Cornus × unalaschkensis
Arctocrania × unalaschkensis (Ledeb.) Nakai
Chamaepericlymenum × unalaschkense (Ledeb.) Rydb.
Cornella × unalaschkensis (Ledeb.) Rydb.
Cornus × intermedia (Farr) Calder & Roy L.Taylor
Cornus × lepagei Gervais & Blondeau
Cornus canadensis intermedia Farr
Common Name: Bunchberry
Cornus x unalaschkensis is a low-growing perennial plant producing erect stems that are more or less woody and persistant at the base. Spreading by means of a rhizomatous rootstock to form a colony, it can grow 5 - 20cm tall[
The plant is harvested from the wild for local use as a food. It is sometimes grown as an ornamental, where it can be used as a ground cover.
Northern N. America - Alaska and British Colombia to Newfoundland and Quebec, Greenland; E. Asia Russian Far East
Maritime copse or heath, maritime coniferous forests and bog woodlands, moist broadleaf or coniferous forests; at elevations up to 3,000 metres[
|Other Uses Rating||
|Cultivation Status||Ornamental, Wild
Cornus × unalaschkensis grows within the Arctic Circle and is a very cold-hardy plant, tolerating temperatures down to around -40°c when dormant. It can also be found at higher elevations up to 3,000 metres further south in the Northern Hemisphere (as far south as California according to one report[
]). It does not grow well in areas with hot summers.
Requires a moist peaty acid sandy soil[
This is a naturally occurring hybrid, Cornus canadensis x Cornus suecica, and is intermediate in characteristics between the parents[
Fruit - raw or cooked[
]. The fruit can be dried for later use[
]. A small berry about 6mm in diameter[
]. The fruit is rich in pectin. The red, globose fruit is 6 - 8mm in diameter with a moderately thick flesh enclosing a single, large seed[
A good ground-cover plant, succeeding under trees and shrubs[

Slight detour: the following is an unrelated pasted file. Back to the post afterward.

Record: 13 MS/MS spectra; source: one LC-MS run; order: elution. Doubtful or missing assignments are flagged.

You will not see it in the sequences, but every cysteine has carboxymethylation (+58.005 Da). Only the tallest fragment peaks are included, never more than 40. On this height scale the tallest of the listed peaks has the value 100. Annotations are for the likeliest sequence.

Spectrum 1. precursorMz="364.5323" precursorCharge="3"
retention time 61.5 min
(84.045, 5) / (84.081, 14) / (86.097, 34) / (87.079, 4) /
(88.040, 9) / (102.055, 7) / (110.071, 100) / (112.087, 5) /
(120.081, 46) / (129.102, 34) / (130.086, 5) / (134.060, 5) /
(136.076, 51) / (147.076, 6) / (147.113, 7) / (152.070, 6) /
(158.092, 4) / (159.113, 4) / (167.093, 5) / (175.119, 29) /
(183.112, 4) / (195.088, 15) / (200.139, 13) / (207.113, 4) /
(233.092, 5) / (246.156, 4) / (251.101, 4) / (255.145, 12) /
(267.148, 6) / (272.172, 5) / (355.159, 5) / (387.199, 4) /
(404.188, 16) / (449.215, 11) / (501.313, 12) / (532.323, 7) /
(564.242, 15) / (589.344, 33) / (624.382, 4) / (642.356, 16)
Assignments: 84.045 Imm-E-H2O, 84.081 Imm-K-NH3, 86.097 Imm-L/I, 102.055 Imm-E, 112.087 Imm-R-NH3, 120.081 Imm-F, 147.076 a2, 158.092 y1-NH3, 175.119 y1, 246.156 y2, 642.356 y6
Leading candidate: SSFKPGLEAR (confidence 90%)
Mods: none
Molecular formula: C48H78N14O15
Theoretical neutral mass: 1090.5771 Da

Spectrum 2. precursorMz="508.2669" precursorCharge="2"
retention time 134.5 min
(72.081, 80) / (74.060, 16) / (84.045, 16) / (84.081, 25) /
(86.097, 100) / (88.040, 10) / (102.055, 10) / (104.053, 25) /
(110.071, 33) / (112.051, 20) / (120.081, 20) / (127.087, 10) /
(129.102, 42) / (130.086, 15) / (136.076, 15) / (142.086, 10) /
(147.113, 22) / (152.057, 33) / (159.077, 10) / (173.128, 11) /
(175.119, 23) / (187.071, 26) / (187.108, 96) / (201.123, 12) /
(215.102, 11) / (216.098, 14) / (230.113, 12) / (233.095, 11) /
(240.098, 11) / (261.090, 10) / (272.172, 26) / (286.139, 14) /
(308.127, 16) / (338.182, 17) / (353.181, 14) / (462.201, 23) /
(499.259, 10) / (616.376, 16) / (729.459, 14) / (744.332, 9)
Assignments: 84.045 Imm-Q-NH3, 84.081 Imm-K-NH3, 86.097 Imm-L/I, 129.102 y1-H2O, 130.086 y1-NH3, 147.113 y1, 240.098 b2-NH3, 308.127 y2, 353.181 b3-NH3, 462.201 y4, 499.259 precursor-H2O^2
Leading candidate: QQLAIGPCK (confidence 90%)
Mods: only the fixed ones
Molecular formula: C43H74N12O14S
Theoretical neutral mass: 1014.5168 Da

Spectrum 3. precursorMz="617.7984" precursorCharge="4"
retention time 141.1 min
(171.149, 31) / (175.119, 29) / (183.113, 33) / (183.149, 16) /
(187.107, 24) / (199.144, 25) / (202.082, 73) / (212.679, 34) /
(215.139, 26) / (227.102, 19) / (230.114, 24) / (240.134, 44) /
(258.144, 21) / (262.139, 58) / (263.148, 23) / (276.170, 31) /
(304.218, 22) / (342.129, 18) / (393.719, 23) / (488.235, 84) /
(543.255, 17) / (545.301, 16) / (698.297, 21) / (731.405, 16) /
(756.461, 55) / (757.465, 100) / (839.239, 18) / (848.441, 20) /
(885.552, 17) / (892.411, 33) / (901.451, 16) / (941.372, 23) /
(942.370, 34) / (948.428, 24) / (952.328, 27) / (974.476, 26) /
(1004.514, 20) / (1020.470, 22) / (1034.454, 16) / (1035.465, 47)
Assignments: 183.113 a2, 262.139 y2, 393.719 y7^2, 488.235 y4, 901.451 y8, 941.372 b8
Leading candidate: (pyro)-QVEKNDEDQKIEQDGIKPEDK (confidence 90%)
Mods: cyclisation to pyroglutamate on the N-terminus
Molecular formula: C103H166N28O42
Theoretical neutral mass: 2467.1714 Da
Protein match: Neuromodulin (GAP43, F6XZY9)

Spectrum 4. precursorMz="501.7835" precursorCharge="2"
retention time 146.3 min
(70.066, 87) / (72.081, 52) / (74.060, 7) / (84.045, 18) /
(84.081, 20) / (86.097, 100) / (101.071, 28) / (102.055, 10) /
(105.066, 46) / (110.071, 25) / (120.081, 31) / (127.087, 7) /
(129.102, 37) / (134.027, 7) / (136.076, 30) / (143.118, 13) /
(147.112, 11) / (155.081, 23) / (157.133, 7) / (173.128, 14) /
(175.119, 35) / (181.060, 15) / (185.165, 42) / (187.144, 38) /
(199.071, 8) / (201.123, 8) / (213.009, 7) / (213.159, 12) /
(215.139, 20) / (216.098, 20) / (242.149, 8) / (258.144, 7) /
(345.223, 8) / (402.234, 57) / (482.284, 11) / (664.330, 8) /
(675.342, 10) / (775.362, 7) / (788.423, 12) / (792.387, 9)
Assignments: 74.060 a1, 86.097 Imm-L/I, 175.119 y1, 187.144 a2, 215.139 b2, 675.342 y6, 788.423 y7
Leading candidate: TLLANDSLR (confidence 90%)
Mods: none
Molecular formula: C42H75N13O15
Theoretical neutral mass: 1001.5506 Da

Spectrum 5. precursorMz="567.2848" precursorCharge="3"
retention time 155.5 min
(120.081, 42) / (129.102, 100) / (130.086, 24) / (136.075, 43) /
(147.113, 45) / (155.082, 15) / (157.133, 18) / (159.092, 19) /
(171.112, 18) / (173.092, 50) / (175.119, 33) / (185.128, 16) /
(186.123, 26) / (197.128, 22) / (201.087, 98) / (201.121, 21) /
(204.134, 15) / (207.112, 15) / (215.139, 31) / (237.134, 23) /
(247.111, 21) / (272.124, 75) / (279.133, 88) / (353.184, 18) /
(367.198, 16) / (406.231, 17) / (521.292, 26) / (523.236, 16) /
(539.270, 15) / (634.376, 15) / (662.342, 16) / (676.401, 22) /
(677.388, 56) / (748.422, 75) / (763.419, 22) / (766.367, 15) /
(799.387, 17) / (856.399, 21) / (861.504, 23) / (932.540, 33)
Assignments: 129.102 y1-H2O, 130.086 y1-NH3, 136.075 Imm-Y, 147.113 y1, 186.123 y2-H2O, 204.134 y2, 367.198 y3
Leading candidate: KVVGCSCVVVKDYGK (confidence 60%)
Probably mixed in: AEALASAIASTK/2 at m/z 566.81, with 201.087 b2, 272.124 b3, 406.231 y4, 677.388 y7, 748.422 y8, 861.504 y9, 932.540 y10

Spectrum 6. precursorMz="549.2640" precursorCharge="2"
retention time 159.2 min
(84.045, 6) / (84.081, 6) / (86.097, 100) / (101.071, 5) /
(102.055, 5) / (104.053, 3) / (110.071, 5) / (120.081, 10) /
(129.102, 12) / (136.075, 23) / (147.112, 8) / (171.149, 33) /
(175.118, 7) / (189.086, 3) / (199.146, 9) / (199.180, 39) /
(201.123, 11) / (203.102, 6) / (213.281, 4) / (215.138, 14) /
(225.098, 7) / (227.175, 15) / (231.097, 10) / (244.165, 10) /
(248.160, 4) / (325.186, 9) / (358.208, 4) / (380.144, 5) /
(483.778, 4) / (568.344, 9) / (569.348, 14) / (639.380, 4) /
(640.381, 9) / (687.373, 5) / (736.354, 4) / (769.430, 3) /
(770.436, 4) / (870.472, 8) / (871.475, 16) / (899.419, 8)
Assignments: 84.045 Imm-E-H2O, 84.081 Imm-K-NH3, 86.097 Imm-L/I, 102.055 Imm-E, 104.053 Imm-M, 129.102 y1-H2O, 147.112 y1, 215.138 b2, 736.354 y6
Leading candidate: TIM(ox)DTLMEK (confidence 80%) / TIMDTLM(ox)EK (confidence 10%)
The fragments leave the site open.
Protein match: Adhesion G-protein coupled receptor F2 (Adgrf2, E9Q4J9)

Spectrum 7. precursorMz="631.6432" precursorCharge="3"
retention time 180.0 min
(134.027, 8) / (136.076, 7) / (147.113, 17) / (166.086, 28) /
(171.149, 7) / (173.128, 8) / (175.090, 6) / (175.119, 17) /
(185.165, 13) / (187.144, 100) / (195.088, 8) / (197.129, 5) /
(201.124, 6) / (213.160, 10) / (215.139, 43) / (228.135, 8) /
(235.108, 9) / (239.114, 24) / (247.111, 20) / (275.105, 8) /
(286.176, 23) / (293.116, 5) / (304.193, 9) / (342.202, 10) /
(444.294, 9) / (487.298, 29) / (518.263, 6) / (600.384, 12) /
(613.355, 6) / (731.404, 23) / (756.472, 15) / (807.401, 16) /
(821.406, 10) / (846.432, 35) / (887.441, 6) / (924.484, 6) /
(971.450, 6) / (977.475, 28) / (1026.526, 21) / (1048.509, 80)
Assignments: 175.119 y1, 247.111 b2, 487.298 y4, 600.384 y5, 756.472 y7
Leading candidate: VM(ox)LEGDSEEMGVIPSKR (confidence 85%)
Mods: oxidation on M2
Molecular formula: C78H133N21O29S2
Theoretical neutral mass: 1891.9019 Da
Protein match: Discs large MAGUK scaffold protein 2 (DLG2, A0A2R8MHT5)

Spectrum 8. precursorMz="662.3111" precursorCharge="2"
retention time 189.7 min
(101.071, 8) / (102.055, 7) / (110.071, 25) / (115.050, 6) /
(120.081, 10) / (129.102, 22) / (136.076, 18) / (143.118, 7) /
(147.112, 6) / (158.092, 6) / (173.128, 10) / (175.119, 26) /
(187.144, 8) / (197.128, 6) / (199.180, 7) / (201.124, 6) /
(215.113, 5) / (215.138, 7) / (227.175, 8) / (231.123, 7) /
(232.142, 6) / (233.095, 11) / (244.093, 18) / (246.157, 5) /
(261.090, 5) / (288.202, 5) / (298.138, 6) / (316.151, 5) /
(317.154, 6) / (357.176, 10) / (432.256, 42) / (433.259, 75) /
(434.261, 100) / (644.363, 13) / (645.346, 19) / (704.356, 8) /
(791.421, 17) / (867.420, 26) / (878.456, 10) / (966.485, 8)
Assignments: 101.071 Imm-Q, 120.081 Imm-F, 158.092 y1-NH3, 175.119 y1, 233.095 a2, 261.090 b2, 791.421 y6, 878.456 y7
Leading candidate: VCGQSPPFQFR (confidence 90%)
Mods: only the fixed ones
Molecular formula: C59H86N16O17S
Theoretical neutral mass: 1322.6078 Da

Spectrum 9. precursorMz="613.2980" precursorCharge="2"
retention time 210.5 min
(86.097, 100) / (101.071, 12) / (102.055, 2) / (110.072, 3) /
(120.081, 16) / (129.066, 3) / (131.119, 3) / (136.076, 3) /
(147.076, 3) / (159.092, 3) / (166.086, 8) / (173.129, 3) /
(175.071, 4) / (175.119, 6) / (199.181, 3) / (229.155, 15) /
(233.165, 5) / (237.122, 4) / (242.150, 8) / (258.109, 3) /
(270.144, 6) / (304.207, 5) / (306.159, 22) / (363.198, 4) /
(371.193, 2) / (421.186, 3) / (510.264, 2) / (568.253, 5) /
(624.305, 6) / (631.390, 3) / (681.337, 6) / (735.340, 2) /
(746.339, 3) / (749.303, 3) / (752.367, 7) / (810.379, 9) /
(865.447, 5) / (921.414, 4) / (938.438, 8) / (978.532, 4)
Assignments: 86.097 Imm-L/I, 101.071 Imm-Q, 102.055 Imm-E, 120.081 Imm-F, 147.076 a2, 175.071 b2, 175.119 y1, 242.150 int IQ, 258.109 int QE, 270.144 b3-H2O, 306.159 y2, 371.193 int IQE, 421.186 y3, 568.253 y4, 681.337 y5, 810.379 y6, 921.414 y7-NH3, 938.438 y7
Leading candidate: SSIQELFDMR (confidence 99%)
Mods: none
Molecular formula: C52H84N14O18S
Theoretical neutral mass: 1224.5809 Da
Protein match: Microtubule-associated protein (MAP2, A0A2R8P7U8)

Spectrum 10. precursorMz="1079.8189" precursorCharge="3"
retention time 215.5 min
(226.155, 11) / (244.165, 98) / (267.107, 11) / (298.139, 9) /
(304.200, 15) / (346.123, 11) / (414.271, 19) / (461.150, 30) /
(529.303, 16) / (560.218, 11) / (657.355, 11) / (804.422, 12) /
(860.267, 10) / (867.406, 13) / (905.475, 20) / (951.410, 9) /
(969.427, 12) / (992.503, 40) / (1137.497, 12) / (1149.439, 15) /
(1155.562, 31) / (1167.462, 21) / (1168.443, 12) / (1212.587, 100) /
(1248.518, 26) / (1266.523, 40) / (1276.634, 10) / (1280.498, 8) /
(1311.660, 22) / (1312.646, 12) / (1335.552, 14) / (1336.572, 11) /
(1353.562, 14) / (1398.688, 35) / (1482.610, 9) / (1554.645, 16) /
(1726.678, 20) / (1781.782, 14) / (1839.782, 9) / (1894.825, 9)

The following use is for the closely related C. suecica, but it almost certainly also applies to this plant[
The fruit is rich in pectin[
Seed - best sown as soon as it is ripe in a cold frame or in an outdoors seedbed if there is sufficient seed[
]. The seed must be separated from the fruit flesh since this contains germination inhibitors[
]. Stored seed should be cold stratified for 3 - 4 months and sown as early as possible in the year[
]. Scarification may also help as may a period of warm stratification before the cold stratification[
]. Germination, especially of stored seed, can be very slow, taking 18 months or more[
]. Prick out the seedlings of cold-frame sown seeds into individual pots as soon as they are large enough to handle and grow the plants on for their first winter in a greenhouse, planting out in the spring after the last expected frosts. This species is a hybrid and so might not breed true from seed.
Division in spring. This plant can be a bit temperamental when it is being divided. We have found it best to tease out small divisions from the sides of the clump, to avoid the need to disturb the main clump by digging it up. Try to ensure that each division has already produced some roots. Pot them up in light shade in a greenhouse and make sure that they are not allowed to become dry. Once they are rooting and growing away well, which might take 12 months, they can be planted out into their permanent positions.